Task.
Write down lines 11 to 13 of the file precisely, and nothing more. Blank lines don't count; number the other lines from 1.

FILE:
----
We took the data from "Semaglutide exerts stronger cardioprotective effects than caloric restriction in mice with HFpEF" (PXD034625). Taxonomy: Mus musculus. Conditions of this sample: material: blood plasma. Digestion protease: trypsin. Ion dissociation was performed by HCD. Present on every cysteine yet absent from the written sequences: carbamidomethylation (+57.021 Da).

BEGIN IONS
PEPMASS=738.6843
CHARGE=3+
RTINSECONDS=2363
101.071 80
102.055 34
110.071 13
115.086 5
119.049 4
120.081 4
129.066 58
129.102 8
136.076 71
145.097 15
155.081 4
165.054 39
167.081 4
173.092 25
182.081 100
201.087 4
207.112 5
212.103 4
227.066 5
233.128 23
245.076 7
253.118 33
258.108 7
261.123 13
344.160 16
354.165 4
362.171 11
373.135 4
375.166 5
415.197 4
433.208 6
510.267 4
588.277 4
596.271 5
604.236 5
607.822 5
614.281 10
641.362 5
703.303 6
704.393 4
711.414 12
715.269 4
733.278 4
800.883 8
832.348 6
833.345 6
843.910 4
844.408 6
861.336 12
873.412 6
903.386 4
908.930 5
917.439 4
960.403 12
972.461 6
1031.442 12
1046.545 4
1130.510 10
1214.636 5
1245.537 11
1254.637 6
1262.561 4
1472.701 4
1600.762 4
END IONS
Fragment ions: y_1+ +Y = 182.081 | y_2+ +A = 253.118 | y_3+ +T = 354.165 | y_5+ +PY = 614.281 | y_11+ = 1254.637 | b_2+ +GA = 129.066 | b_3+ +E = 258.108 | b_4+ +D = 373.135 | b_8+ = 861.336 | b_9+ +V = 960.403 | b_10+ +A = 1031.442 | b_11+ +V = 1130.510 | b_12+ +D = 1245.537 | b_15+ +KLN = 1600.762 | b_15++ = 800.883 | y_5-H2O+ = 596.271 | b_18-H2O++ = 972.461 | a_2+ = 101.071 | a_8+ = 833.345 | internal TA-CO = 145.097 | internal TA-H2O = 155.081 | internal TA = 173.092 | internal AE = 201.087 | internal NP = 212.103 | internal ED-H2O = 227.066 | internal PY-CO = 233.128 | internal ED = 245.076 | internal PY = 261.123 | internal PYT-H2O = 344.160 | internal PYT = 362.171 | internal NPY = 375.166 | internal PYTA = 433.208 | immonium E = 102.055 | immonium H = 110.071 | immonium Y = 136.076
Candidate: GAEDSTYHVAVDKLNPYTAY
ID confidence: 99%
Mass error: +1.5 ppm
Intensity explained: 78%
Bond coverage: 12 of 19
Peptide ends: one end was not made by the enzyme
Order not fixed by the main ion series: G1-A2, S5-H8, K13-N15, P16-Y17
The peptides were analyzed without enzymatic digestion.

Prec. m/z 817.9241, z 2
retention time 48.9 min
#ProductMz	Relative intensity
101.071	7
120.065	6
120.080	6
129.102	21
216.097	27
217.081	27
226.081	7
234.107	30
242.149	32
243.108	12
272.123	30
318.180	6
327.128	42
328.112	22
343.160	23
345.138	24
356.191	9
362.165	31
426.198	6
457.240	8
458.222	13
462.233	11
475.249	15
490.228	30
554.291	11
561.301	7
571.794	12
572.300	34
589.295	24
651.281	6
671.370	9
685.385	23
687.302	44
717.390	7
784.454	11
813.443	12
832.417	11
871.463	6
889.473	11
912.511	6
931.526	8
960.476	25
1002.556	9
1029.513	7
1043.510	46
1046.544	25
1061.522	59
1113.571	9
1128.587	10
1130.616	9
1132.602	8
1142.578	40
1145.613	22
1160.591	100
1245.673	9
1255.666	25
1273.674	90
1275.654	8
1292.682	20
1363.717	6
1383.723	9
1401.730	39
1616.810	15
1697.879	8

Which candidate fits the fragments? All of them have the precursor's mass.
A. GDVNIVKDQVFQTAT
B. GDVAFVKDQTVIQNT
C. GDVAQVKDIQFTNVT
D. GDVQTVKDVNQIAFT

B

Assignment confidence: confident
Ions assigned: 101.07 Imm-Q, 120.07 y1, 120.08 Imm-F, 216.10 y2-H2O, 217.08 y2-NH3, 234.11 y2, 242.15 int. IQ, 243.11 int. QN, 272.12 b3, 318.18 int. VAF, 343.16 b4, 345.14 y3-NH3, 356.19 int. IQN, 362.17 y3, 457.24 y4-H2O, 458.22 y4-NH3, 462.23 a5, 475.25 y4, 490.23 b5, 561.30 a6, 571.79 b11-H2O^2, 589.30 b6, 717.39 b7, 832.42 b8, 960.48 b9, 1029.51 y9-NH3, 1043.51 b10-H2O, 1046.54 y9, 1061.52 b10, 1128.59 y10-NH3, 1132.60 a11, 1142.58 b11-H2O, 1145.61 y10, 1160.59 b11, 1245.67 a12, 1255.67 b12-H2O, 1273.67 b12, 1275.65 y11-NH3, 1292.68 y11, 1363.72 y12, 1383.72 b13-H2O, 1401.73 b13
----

120.081 4
129.066 58
129.102 8